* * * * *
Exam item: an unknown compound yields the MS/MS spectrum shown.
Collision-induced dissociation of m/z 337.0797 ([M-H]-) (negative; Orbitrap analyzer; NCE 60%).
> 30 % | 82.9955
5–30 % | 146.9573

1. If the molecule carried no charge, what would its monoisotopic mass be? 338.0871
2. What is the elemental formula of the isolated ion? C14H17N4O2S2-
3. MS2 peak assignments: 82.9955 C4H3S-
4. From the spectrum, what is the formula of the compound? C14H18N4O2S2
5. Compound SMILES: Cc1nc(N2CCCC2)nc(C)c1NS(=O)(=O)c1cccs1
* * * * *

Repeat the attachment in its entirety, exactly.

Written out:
Exam item: an unknown compound yields the MS/MS spectrum shown.
Collision-induced dissociation of m/z 337.0797 ([M-H]-) (negative; Orbitrap analyzer; NCE 60%).
> 30 % | 82.9955
5–30 % | 146.9573

1. If the molecule carried no charge, what would its monoisotopic mass be? 338.0871
2. What is the elemental formula of the isolated ion? C14H17N4O2S2-
3. MS2 peak assignments: 82.9955 C4H3S-
4. From the spectrum, what is the formula of the compound? C14H18N4O2S2
5. Compound SMILES: Cc1nc(N2CCCC2)nc(C)c1NS(=O)(=O)c1cccs1